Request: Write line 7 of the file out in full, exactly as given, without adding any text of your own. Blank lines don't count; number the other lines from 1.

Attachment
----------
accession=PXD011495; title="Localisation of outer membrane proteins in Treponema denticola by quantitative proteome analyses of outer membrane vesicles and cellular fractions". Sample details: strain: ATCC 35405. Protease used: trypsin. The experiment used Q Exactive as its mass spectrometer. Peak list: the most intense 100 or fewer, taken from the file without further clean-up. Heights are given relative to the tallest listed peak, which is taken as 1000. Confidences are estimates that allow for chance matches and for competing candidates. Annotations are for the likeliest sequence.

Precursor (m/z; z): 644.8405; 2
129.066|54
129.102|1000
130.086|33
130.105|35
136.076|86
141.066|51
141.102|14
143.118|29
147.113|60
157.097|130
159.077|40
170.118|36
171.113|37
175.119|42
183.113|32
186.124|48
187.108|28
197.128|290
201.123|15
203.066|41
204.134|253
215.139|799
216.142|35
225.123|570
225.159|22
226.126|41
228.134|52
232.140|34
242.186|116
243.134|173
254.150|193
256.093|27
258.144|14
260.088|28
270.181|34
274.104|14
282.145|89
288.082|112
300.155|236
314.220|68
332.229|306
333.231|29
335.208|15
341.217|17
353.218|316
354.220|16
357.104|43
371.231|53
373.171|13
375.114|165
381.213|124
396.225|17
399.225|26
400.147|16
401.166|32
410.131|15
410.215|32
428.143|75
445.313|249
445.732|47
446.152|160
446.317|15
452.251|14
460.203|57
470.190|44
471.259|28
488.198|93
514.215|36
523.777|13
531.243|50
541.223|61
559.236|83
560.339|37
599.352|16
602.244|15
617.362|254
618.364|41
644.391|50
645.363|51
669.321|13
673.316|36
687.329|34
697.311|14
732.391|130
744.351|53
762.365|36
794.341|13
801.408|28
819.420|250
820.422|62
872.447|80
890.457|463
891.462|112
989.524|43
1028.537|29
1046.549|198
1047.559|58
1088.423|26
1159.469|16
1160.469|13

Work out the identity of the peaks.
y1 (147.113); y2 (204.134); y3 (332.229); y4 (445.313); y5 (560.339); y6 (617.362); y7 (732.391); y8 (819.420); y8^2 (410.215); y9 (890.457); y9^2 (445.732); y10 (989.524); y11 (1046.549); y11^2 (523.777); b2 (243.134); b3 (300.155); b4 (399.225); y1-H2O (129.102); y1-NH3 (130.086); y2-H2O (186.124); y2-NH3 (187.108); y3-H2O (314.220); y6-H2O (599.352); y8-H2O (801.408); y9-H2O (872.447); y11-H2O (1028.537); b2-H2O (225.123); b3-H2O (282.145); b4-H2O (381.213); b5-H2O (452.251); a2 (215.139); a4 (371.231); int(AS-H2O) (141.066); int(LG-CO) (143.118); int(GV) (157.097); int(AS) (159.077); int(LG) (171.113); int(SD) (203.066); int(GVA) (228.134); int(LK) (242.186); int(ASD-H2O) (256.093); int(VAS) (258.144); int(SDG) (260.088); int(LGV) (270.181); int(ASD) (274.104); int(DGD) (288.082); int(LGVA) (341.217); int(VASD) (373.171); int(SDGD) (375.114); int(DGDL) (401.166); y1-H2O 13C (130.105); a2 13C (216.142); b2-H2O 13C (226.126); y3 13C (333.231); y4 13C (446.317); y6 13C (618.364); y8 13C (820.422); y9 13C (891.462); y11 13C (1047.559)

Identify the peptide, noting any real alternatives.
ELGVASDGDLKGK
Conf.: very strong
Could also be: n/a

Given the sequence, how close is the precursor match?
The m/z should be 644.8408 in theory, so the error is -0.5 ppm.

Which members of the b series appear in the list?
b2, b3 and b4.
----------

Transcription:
136.076|86